Retirement seems so far away, so why talk about it? Because of compound interest, the earlier you start saving, the better off you’ll be when you reach retirement age. And because money is the number one cause of stress in the United States, having financial security later in life is very appealing. Everyone makes mistakes, but some mistakes carry greater consequences than others. So if you’re working hard on saving for retirement, here are some mistakes you should watch out for:
Not Maximizing Your Employer Match
Everyone loves free money, right? That’s exactly what a company match is: free money. If you’re fortunate enough to be employed by a company that offers some kind of 401(k) match, then you should be taking full advantage of it. If your employer will match your contributions dollar for dollar (up to a certain point), try your best to max it out. If the company you work for will match up to 6% of your pay, you’ll essentially be investing 12% into your future every pay period. Sacrificing a little money now will pay off a lot when you retire.
Borrowing From Your 401(k)
It’s nice knowing that you can borrow from your 401(k) if you ever find yourself dealing with an emergency. Unexpected expenses can pop up that not even your emergency fund can cover. However, you should avoid doing this if you can help it. Not only might you have to pay fees and interest on what you borrowed, but your money loses its opportunity to grow and compound.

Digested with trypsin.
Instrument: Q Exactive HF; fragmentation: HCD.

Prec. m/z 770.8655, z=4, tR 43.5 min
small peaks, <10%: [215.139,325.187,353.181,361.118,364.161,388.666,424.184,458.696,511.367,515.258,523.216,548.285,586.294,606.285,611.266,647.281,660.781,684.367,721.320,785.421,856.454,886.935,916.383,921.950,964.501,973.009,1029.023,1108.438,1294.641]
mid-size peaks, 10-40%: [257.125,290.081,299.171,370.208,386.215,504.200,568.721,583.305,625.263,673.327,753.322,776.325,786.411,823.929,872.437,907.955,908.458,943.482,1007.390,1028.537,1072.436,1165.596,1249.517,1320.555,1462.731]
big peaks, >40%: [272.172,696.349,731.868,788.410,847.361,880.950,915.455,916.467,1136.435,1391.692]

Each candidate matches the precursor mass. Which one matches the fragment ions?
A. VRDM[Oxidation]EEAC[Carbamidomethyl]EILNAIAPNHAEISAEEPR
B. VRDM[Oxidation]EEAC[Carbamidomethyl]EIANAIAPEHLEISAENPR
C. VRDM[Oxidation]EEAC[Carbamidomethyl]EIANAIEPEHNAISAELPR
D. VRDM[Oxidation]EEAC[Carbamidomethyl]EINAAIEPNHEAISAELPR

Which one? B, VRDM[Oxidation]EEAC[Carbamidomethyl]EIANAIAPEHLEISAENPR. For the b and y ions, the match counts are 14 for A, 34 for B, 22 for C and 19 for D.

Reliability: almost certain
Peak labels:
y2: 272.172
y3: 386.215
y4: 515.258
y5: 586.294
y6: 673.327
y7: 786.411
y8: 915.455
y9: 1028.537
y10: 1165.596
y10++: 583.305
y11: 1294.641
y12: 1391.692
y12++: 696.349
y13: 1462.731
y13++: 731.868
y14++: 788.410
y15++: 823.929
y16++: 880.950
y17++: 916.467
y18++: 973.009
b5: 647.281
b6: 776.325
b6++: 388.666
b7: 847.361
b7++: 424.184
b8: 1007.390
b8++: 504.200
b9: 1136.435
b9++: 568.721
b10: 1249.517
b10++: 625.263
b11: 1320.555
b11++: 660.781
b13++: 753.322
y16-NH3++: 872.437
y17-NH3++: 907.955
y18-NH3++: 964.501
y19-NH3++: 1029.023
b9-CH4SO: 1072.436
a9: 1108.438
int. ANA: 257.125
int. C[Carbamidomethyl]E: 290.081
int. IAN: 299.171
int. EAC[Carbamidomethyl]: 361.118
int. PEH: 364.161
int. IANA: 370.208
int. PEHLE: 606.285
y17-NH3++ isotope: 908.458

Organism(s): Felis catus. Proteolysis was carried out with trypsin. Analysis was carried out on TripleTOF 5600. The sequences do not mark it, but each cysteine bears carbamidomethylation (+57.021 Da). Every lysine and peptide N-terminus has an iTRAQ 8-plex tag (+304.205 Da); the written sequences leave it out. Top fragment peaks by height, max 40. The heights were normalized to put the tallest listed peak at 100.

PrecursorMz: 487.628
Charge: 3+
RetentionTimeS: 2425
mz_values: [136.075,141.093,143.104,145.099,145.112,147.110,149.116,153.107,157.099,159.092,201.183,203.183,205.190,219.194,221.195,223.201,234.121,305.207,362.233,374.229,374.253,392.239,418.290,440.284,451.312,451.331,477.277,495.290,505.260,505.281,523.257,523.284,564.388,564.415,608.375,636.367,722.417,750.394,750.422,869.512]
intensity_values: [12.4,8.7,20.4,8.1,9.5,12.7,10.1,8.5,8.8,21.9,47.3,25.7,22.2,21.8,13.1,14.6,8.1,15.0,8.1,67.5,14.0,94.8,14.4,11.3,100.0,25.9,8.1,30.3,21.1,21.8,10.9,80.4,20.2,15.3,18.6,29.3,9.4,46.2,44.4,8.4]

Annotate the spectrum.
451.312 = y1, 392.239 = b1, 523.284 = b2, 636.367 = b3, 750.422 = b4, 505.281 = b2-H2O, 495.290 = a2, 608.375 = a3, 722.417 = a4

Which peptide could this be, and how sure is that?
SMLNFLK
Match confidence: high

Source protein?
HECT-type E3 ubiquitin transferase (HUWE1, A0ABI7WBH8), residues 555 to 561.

Retiring Too Early
The average life span in the United States is 78.8 years. Choosing the optimum time to retire could make all the difference between a comfortable, healthy retirement and one in which you have more free time, but have too little money to enjoy it. Three out of four retirees sign up for retirement benefits in the earliest year allowed, but many miscalculate and outlive their money. Consider working a few more years to allow your money to continue compounding and maximize your benefits. And when you do finally retire, you’ll ensure that you’re living comfortably and not stressing out about your financial well-being.
Only Looking at the Numbers
Having enough money in retirement is extremely important. However, is it the most important aspect? Because so much of what our lifestyle will be like in retirement depends on our savings, financial planning becomes top of the list of priorities. However, staring at spreadsheets often means we forget to plan for living happy, purposeful lives. Make sure you define what a successful retirement looks like to you. Look past the dollar amount that you’ll need to pay the bills, and consider how you’ll spend your time and what your goals are. Don’t completely look past the financial aspect, of course, but make sure you’ll be happy with the life you’ve worked so hard to create for yourself.
Waiting to Plan for Retirement
Watch this It’s A Money Thing video on compound interest to see how contributing to a retirement plan now will pay off down the road. Start saving for your retirement NOW!
Have you started saving for your retirement yet? I’d love to know!